Lunch:

BIG SALAD with spinach and romaine, carrots, pepper, white button mushrooms, handful of cashews, scallions, and 1/2 of an avocado. The dressing I made and used atop the salad that my husband and I shared (and we have enough left over for a small side salad for dinner tonight) is actually a Moroccan dipping sauce.  My husband also ate a banana and peanut butter with the salad. I ate a handful of nuts I mixed up earlier (almonds, hazelnuts, and macademia). The kids had some cheese and crackers, grapes, and 1/2 apple. Normally, I would have given them more to eat, but it was already 2:30. We are clearly still on vacation mode. I had them each try one of the nuts, and peanut butter on one cracker. My 6 year old son did not like any of the nuts or peanut butter. He spit all the nuts in the garbage! Guess it is going to have to be black beans for him at lunch since he doesn’t like any other source of protein! My 8 year old daughter ate everything without complaint, but she did not like the nuts. She did mention she would eat salted almonds! OK!

Snack: Cherry Pie Larabar (the only packaged food  I plan on eating until I can come up with my own recipe)

Dinner: Crustless quiche cups with spinach, onion, mushrooms, and pepper. I added ham and cheese to the kids. For a side I attempted at making hash — zucchini and sweet potato hash! I didn’t mind it, neither did Marc, but neither kid was very fond of it. They ate it anyway. Marc ended up finishing the salad from lunch, and I finished the chickpea dish from last night. The kids had some graham crackers and milk. Clearly the quiche cups and hash was not enough food for any of us.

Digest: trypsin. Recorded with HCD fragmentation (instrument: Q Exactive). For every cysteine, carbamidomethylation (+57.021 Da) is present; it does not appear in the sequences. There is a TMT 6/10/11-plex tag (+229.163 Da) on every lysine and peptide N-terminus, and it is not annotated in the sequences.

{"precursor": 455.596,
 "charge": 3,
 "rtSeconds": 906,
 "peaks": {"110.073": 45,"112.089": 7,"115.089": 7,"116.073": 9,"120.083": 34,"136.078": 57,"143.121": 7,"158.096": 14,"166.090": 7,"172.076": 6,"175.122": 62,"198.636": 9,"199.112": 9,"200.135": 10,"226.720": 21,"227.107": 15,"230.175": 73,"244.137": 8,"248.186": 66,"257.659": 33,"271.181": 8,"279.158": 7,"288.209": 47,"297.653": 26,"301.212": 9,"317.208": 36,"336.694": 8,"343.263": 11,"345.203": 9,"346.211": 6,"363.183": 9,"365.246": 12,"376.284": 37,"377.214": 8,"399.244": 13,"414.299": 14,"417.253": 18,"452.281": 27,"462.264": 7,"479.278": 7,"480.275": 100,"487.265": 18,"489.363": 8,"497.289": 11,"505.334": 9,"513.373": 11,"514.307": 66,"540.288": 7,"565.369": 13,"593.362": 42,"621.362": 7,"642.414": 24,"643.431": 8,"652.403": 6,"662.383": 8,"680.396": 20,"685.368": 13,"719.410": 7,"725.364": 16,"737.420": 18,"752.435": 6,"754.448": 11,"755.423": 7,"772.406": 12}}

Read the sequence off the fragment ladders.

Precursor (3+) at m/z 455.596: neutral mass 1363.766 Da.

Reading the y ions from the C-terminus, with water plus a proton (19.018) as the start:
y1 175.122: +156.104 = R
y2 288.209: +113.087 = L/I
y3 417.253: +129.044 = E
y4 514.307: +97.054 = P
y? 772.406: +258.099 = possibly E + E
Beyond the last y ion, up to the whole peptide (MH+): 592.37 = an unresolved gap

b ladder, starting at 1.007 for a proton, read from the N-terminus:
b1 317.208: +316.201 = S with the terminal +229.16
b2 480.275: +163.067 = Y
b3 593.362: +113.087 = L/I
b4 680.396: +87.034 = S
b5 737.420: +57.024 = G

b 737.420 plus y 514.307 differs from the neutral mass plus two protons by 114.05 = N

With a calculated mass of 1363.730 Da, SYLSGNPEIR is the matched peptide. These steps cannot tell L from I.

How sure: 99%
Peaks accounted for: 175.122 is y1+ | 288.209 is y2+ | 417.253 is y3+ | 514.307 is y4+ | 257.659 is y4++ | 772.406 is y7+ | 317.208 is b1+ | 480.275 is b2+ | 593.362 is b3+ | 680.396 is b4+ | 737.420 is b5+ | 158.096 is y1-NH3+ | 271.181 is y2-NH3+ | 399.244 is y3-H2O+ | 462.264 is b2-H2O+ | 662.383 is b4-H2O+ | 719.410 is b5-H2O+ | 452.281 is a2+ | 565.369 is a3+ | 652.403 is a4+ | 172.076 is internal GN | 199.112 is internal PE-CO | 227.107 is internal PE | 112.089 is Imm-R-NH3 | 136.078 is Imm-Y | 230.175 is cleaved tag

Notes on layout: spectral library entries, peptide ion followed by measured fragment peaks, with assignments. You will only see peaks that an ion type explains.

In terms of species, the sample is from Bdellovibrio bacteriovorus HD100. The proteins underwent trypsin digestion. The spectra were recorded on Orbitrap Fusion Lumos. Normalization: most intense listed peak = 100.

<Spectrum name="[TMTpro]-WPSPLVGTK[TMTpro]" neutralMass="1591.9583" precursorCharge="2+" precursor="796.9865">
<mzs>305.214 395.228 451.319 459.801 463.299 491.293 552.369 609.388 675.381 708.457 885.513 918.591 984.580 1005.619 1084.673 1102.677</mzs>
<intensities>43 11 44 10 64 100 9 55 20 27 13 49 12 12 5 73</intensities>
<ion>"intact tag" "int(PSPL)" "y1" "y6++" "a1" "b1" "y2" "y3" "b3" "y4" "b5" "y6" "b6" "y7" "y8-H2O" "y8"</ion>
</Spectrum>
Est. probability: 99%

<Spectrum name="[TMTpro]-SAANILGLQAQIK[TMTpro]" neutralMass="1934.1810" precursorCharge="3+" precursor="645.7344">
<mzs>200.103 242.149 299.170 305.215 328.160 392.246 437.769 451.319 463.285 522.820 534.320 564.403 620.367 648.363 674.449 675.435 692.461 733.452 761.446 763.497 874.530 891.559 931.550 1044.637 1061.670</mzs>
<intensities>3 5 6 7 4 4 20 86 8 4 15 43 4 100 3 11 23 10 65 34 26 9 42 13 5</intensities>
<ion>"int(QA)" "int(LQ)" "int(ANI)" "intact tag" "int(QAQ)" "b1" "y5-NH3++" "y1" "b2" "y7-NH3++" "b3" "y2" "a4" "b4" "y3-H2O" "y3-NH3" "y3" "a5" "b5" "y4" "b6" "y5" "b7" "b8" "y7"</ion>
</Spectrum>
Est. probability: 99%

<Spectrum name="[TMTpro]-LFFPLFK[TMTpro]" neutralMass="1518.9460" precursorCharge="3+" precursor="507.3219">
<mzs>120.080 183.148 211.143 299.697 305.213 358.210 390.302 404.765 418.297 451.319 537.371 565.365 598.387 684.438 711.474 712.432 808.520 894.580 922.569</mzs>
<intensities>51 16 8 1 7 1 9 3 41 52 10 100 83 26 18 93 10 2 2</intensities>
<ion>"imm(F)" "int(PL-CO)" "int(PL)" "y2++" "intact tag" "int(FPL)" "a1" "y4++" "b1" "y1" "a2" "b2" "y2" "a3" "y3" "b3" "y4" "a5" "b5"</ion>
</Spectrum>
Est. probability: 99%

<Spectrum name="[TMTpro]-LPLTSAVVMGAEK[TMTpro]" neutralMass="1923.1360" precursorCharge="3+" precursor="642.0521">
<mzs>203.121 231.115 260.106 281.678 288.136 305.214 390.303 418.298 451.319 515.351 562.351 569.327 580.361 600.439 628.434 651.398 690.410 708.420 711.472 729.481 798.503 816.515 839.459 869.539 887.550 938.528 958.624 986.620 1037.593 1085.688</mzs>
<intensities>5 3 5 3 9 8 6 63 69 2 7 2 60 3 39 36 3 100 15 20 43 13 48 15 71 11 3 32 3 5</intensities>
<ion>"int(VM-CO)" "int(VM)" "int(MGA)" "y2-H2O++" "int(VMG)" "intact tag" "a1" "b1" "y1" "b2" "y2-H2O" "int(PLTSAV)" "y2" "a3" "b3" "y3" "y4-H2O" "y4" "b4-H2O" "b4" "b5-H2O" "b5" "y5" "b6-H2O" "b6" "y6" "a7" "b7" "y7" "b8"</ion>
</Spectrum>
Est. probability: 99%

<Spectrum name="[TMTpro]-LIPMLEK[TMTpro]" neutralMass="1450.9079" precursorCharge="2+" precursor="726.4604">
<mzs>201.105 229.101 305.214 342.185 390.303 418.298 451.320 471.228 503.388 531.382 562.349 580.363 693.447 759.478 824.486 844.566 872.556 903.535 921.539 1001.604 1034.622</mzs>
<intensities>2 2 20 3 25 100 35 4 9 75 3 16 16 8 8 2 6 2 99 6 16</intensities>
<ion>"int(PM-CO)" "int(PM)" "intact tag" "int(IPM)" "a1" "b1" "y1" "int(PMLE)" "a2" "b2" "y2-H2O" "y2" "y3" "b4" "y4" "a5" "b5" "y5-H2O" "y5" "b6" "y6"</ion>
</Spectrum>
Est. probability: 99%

I am just not sure this Real Food 30 Challenge I have set up for myself is going to last. I might just have to concentrate on breakfast, lunch, and snacks for myself, and go back to our regular vegetarian family meals for dinner. My stomach feels good. Although I do still feel hungry. Maybe I’ll have another handful of nuts or blend some Greek yogurt and frozen berries later.

Real Food

I have been wanting to switch my entire nutrition towards eating “real food” for some time now. I would to seriously limit processed foods, and limit sugars, grains, dairy, alcohol, and gluten as much as possible. In order to begin eating this way, I was thinking about completing the Whole 30 program as my sister had glowing remarks about how much better she felt after completing it. I am interested in this “resetting” process or “cleanse” as I see it, but I just think it’s too hard with a family in which I am the main meal preparer. My husband did offer to help more with meal preparation, which I appreciated, but I am hesitant. Not only do I get really anxious having someone else in the kitchen helping with meal prep, I really want the entire family to also adopt eating real food, but I don’t feel it’s fair since we are already a vegetarian family within the home. The children are allowed to eat meat outside of the home. I just won’t prepare it in our home. Friends and family might be thinking, “how could she possibly limit the children’s variety of kid friendly food than she already has?!!” But, it is possible.  I know that I feel better when I eat real food, and I also notice a huge difference in my son’s behavior and how he feels when he eats a diet richer in real food. He has more energy, less stomachaches, less tantrums when he is tired. Yes, kids can burn off the calories of all the “kid friendly food” such as donuts, macaroni and cheese, hot dogs, pasta, chicken tenders, french fries, but it’s not about them gaining weight or being out of shape. It’s about them feeling good inside (their stomachs…..they, too, experience gassiness or bloating that us adults do) and learning healthy eating habits at an early age. I personally would prefer it if restaurants got rid of children’s menus so that my children would order off the adult menu. The chefs could make the meals “kid sized” or we could take home the leftovers. I am sick of the restaurants that only offer hot dogs, mac and cheese, hamburger, pizza, and chicken tenders. Thankfully more restaurants are adding healthier side options such as applesauce, carrots, and broccoli instead of just pairing the main kid meal with FRENCH FRIES! But I digress…..